A note to anyone making movies: If you want to lure in suckers like me, just add the "Based on a True Story" tag and I'm all yours.
I'm not much of a movie buff, and certainly not much of a horror movie buff, but when I saw the trailer for "The Haunting in Connecticut" I was definitely intrigued. I've seen enough History Channel and 48 Hours-type of specials on ghosts to have my curiosity piqued in the first place, but to know that something a) really happened, and b) happened right here in New England, I thought I'd check it out last night at the Lowell Showcase Cinema.
The movie was only so-so, but the entire time, the history dork in me (hey, the same one that drew me to a nearly two-hour presentation on Charles Herbert Allen earlier that day) stayed close to the story and everything going on in the hopes that future Google searches and Internet exploration would tell me more about the former mortuary in Southington, CT and the crazy necromancy that must have gone on there.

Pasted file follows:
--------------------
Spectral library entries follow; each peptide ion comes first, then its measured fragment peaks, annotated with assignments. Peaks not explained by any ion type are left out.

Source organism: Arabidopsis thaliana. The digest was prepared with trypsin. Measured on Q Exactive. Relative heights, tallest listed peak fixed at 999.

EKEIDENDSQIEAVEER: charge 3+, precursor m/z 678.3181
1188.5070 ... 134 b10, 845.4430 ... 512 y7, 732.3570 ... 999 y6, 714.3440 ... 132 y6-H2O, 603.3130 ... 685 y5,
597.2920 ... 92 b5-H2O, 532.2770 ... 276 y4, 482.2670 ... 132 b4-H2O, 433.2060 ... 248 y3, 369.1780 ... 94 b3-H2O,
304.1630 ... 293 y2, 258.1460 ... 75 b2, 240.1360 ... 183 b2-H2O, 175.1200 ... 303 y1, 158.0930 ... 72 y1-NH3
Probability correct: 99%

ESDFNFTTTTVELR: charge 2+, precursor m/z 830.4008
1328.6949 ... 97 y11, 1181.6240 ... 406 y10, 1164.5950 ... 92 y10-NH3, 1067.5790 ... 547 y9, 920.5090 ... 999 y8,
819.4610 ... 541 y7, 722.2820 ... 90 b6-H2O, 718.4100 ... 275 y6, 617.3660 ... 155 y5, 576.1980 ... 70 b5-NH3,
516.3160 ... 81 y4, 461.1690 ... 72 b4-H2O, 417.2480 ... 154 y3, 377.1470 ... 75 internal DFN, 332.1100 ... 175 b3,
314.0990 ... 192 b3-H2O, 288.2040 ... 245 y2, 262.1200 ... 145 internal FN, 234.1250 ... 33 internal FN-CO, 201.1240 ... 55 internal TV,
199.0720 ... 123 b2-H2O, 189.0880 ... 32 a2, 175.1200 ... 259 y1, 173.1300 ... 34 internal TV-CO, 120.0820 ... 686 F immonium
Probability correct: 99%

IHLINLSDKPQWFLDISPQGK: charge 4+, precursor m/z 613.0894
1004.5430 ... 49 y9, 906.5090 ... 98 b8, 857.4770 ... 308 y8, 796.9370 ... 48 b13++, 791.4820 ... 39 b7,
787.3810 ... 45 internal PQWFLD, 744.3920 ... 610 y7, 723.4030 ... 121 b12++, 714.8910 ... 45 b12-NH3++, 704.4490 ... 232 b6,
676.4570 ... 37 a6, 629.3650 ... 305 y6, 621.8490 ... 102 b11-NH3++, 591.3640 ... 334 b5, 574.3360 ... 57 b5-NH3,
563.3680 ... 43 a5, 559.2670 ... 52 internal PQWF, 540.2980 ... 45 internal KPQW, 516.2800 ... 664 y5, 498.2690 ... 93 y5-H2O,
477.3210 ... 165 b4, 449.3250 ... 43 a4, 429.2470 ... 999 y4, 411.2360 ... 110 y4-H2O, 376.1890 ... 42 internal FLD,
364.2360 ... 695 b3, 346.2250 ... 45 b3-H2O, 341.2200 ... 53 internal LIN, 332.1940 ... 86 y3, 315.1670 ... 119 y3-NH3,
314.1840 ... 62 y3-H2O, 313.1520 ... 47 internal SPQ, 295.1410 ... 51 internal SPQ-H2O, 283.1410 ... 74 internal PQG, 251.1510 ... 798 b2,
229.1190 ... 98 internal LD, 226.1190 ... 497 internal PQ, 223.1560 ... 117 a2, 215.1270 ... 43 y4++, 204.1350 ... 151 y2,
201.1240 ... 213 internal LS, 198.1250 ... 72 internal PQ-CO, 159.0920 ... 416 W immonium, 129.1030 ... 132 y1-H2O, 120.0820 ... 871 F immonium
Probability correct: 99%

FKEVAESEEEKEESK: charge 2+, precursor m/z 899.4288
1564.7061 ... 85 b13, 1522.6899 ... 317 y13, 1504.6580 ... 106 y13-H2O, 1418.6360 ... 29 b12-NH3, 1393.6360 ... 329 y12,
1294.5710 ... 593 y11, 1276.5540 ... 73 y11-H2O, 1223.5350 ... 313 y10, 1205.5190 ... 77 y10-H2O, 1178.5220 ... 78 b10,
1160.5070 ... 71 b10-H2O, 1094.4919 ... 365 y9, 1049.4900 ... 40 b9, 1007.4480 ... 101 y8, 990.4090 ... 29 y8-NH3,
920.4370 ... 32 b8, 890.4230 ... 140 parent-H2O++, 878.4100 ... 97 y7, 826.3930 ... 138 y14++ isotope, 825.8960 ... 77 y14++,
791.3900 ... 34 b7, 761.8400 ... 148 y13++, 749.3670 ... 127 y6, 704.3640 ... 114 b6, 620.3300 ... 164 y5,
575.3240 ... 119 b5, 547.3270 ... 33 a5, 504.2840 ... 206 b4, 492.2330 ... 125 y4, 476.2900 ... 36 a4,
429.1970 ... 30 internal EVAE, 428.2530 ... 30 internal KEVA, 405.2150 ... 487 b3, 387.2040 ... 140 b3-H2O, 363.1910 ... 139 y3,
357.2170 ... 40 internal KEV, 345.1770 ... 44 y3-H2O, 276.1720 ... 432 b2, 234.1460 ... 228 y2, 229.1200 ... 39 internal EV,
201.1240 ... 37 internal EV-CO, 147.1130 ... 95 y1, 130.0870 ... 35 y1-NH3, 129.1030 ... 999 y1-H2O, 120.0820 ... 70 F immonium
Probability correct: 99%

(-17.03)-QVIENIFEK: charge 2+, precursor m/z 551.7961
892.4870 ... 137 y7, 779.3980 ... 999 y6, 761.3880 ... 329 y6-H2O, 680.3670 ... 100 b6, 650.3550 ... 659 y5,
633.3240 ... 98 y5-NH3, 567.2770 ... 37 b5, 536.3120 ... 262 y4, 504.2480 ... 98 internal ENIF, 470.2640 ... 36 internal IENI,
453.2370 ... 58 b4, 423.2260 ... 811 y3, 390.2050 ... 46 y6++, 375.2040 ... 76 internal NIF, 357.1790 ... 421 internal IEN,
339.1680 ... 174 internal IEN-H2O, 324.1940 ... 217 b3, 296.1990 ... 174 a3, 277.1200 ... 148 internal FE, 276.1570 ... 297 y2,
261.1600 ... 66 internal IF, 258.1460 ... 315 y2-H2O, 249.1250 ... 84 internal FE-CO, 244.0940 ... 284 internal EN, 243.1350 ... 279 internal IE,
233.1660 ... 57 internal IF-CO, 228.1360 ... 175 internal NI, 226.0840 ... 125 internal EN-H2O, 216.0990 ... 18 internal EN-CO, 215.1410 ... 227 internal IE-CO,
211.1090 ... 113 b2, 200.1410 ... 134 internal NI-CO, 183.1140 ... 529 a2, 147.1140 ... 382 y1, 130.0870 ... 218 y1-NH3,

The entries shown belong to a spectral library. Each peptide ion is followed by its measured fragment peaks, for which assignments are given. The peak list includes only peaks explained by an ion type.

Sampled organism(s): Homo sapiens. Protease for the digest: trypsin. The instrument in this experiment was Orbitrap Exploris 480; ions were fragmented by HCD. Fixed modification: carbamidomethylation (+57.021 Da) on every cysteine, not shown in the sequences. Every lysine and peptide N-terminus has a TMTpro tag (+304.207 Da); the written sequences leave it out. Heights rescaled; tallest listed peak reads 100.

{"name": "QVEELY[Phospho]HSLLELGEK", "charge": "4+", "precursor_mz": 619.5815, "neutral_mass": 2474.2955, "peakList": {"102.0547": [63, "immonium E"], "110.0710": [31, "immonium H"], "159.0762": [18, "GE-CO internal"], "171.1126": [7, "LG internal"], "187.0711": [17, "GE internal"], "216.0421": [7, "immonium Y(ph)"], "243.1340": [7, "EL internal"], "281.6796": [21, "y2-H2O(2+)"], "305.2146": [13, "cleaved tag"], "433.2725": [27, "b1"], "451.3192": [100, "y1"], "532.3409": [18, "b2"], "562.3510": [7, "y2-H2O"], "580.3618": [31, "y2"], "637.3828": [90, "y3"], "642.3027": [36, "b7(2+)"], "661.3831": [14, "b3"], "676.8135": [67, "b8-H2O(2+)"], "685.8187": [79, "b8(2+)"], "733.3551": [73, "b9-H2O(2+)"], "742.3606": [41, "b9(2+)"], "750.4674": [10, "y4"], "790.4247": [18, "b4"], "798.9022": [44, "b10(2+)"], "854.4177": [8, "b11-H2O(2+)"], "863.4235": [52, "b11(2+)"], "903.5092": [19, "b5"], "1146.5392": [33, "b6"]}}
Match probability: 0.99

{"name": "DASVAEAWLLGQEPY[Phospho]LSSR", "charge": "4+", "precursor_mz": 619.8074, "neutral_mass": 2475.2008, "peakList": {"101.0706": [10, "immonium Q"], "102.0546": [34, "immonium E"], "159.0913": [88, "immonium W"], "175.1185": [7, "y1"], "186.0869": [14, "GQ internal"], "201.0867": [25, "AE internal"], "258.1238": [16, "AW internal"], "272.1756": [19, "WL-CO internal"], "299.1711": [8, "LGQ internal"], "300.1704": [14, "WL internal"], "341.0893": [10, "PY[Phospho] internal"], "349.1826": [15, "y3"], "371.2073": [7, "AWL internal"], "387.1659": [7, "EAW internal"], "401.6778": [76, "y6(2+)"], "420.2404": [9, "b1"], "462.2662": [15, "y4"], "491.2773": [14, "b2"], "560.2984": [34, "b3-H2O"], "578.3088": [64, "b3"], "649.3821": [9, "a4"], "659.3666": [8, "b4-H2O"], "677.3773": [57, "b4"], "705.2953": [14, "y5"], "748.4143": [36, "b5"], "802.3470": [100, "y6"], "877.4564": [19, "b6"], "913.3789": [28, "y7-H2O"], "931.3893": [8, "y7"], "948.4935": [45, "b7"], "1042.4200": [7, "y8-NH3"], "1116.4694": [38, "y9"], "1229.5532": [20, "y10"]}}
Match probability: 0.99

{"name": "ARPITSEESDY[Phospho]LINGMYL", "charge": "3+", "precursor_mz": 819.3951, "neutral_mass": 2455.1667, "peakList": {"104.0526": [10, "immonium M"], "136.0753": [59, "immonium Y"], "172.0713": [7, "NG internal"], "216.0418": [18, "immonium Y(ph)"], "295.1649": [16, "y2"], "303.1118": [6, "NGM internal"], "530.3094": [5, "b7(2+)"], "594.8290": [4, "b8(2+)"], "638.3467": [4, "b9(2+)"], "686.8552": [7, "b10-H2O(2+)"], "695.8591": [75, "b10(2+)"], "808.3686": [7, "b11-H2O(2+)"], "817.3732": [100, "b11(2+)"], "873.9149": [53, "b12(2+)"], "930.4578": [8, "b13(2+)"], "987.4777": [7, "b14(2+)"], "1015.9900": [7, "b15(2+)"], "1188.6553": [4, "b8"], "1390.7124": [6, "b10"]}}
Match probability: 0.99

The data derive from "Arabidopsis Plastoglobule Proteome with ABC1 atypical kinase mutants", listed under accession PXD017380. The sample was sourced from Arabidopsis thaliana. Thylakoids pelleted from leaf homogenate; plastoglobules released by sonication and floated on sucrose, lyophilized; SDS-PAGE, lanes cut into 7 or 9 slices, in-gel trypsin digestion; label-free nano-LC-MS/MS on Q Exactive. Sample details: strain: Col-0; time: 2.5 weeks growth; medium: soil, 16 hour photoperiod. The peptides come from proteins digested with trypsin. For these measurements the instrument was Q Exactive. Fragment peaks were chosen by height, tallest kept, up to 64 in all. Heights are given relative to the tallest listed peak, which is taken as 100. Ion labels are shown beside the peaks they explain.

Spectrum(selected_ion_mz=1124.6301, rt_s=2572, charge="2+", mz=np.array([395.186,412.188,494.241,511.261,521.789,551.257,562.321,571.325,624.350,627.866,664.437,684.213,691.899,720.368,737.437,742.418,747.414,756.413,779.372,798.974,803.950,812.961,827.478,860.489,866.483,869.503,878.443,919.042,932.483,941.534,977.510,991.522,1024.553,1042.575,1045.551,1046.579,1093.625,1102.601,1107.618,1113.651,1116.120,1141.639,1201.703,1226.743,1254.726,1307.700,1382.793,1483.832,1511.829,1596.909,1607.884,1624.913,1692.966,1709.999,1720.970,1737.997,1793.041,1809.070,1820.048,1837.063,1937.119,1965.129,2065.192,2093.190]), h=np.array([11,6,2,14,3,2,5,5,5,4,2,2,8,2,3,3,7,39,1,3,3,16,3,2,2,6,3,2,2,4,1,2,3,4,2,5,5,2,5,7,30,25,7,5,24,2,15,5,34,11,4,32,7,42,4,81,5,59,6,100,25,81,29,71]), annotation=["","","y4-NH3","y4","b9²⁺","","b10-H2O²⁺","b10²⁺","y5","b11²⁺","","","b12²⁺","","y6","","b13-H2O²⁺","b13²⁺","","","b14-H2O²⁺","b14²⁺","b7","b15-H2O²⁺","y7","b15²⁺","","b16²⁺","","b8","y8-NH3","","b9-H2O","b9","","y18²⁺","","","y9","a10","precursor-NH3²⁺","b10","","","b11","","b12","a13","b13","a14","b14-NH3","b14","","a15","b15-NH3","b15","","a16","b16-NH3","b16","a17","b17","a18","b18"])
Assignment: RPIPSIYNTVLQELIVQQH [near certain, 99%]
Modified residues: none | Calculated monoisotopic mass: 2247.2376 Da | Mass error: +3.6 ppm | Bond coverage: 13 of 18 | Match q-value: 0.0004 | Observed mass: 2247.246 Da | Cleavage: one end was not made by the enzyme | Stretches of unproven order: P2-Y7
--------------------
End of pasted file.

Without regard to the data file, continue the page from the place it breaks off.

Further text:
Not so much.
I've poked around a bit today during breaks from work to see what I could learn about the Snedekers' former house up near the Massachusetts border, and it looks like the movie used "based on" in the loosest sense possible.
I guess there's no quality control board that can determine what one person's definition of "based on" is, but from a marketing standpoint, it's genius. There's a huge allure I feel (hey, I can't be the only one) to something exciting that supposedly happened, where just another ho-hum teenagers-screaming-and-ghosts-slamming-doors horror movie wouldn't draw me away from whatever else I was doing.
Maybe I should've done that Google research before going to the theater, but maybe I subconsciously decided not to for fear of spoiling the fun ahead of time. Either way, my ten dollars and I have since parted.
What's that they say about fools?